Monday, February 8, 2010

Twice Baked Potatoes

My good friend, Felicia, asked me to teach her how to make twice baked potatoes. It was such a fun dish, that I decided to turn it into a blog. The process is so simple that you really don't even need a specific recipe. Think of this blog as a step by step guideline rather than an exact measurement of ingredients. I like to switch up the ingredients often and try different combinations of flavors. This time around, we're making twice baked potatoes with onion, broccoli, bacon, and parmesan.

2 Potatoes
1 Onion, diced
1/4 C. Garlic, minced
1 Pack of Bacon, sliced
1 Bunch of Broccoli, shaved*
1 C. Heavy Cream
1/2 C. Sour Cream
1/4 C. Parmesan Cheese
Salt & Pepper

*The easiest way to shave your broccoli is to place the stalk upside down on a cutting board with the stem in your hand. Run a knife around the edges of the broccoli to shave off small florets.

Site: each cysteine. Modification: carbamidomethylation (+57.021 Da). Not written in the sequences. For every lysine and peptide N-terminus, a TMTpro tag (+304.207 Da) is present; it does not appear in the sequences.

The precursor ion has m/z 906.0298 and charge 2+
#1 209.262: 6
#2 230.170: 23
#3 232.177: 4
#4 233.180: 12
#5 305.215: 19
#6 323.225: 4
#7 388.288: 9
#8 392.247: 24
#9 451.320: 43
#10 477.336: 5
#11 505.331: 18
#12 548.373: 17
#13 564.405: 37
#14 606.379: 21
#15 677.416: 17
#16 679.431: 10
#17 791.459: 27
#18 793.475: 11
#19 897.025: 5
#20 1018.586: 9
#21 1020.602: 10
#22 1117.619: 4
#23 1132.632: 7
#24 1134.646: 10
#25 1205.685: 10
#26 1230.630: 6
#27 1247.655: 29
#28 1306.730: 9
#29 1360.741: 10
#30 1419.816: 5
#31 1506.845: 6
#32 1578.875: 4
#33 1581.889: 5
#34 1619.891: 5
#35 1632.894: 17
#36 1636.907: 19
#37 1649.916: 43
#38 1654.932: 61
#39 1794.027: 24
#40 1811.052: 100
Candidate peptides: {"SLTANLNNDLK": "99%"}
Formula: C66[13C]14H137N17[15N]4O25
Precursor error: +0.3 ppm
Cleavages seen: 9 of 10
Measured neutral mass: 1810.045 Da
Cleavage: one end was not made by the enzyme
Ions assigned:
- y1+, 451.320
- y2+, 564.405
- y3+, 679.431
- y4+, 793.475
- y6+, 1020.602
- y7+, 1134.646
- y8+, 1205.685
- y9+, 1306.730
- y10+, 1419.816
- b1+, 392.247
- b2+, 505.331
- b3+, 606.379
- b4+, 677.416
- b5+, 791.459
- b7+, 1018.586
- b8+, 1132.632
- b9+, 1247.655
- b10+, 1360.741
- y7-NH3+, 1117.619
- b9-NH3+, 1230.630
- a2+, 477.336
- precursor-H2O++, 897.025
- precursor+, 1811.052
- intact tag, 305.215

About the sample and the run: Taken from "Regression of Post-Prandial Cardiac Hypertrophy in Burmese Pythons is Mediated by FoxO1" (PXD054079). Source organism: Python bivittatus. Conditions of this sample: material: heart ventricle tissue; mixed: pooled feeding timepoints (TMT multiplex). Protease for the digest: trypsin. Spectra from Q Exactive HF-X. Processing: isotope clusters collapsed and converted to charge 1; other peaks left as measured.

Bake the potatoes in a 375 degree oven with a bit of olive oil and salt for 1 hour. Transfer the potatoes to the fridge to cool for a couple of hours. This can even be done a day ahead of time.

Cut the bacon vertically into thin strips. If you freeze the bacon, it'll be easier to cut. Cook the bacon until all of the fat has been rendered. (I like to cook the bacon in a 375 degree oven for 45 minutes, stirring every 15 minutes to make sure that the fat is rendered evenly. When the bacon fat is foaming, it's done.) Drain the bacon from its fat and save a small amount of the bacon fat.

Saute the onions and garlic in the bacon fat until tender. Season with salt and pepper. When the onions are cooked, add the broccoli, toss, and set aside. Cut the potatoes in half and scoop out the flesh of the potatoes using a spoon. In a large bowl (or mixer) combine the potatoes, bacon, and the onion mixture. Season with salt and pepper as needed. Add the heavy cream, sour cream, and parmesan cheese. Spoon the contents of the bowl back into the shells of the potatoes and top with more parmesan cheese. Bake for 15 more minutes at 375 degrees, or until golden brown.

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